The Great Alabama 650, the longest annual paddle race in the world begins September 26

Photo courtesy of Alabama Scenic River Trail

Here is a trivia question that will stump you.  Where is the longest annual paddle race in the world held?  Answer: Alabama.

That’s right. The Great Alabama 650 or AL650 is the longest annual paddle race in the world, and it is one of the toughest endurance events on the planet. Racers face whitewater, battle tidewater currents, and hike around a dozen dams in this 650-mile, adventure-style paddle race that kicks off in Northeast Alabama at Weiss Lake to Fort Morgan.

From September 26 to October 6 –  twenty of the most fierce paddlers in the world will converge on Alabama to tests the will of even the most extreme athletes.

Here are the details.

Elite Race

This race is a big deal according to Laura Gaddy, Communications Director for the Alabama Scenic River Trail.

“One of the real exciting things about this year’s race is that we have attracted an especially elite class of racers. This is because our race is an elite race. Our reputation, even after  just one year, is that our course is very difficult.  

In 2020, organizers also implemented admittance requirements and limited registration to 20 boats, narrowing the field of competitors eligible to compete in the AL650. Now at just 20 racers, this year’s class of competitors features a concentration of title holders.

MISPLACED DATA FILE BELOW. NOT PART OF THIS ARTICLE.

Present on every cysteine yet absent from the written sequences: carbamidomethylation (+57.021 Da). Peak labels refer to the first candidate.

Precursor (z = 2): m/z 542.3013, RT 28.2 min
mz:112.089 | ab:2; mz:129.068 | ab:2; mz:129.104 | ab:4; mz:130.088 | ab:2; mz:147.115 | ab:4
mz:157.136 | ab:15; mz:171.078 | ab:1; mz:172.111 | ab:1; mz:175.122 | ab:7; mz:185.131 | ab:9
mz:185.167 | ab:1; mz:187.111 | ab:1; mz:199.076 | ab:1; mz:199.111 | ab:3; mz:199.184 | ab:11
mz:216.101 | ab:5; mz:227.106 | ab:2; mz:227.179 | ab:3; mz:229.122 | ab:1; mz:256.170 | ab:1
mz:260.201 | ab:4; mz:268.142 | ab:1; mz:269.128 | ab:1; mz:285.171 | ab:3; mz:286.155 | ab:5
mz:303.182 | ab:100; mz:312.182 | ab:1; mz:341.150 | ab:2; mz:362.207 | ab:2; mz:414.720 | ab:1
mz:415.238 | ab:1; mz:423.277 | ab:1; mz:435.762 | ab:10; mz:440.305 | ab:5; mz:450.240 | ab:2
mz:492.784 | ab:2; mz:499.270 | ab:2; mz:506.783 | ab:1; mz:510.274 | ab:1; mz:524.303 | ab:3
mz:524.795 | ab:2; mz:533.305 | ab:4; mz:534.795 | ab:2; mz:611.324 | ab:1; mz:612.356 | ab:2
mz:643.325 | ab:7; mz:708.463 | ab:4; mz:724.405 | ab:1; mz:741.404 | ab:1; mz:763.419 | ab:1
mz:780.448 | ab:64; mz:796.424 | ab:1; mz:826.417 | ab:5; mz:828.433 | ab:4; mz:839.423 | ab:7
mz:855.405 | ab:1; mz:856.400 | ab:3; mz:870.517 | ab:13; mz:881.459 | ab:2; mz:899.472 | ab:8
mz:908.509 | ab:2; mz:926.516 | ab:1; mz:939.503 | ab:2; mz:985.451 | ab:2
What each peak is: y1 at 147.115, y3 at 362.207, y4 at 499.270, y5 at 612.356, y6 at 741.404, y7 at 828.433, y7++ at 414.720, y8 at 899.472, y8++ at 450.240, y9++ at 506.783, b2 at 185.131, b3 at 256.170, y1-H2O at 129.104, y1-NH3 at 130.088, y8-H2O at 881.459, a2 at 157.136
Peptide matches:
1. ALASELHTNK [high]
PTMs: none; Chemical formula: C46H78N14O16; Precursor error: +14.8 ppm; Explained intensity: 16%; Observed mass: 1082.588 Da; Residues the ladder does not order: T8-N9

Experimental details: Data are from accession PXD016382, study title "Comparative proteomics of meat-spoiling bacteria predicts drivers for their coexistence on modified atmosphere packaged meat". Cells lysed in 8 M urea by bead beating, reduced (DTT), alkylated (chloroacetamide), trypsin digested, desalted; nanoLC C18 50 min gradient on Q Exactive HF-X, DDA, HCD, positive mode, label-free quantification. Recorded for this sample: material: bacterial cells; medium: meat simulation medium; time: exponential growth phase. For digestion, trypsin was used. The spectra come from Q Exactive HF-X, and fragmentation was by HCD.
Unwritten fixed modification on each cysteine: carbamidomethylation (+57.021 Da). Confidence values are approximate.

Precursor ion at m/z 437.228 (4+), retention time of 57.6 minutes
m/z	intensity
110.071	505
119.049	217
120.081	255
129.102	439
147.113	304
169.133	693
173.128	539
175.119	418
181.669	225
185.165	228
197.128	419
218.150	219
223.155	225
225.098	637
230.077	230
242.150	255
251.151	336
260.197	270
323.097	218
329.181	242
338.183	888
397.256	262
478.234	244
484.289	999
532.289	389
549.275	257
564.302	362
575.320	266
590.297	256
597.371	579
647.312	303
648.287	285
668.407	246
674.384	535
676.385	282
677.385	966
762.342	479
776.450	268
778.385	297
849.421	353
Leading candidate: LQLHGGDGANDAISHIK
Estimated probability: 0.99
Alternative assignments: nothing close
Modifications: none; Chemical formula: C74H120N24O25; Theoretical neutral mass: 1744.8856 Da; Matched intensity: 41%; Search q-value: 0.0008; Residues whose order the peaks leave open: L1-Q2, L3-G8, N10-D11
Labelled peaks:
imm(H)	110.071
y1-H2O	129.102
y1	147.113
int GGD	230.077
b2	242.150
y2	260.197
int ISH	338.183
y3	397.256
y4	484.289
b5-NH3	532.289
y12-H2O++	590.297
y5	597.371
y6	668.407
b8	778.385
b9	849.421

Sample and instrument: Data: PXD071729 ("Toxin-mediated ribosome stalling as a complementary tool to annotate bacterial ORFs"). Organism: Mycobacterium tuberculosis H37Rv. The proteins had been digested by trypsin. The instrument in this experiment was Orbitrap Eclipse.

Alabama Scenic River Trail

Photo courtesy of Alabama Scenic River Trail

The racecourse is the core section of the Alabama Scenic River Trail, a 6,000-plus mile mapped river trail in one of the most biologically diverse regions of the United States. The 650-mile core section of the river trail extends from the foothills of the Appala- chian Mountains in Northeast Alabama through alligator country to the Gulf of Mexico.

The Rules

Racers will have up to 10 days to complete the course and vie for prize money, which will be divided across three divisions – male solo, female solo, and two-person team. Racers will be allowed to use kayaks, canoes, or stand up paddle boards inter- changeably throughout the event. There is no sleep requirement.

How to Follow the Race

Photo courtesy of the Alabama Scenic River Trail

Spectators can follow the event virtually at where race organizers will post a live map that will report up-to-the-minute updates on each boats’ where- abouts. The map will be augmented with Facebook and Instagram posts from the field, which spectators can find by following official race accounts or by using the hashtag

The AL650 is a naturally distanced event, but organizers will implement procedures to comply with state orders that are in place to curb the spread of COVID-19. These procedures include requiring face masks during stops at dams along the route and limiting event admittance to race staff, racers, and crew members.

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Pat Byington
Longtime conservationist. Former Executive Director at the Alabama Environmental Council and Wild South. Publisher of the Bama Environmental News for more than 18 years. Career highlights include playing an active role in the creation of Alabama's Forever Wild program, Little River Canyon National Preserve, Dugger Mountain Wilderness, preservation of special places throughout the East through the Wilderness Society and the strengthening (making more stringent) the state of Alabama's cancer risk and mercury standards.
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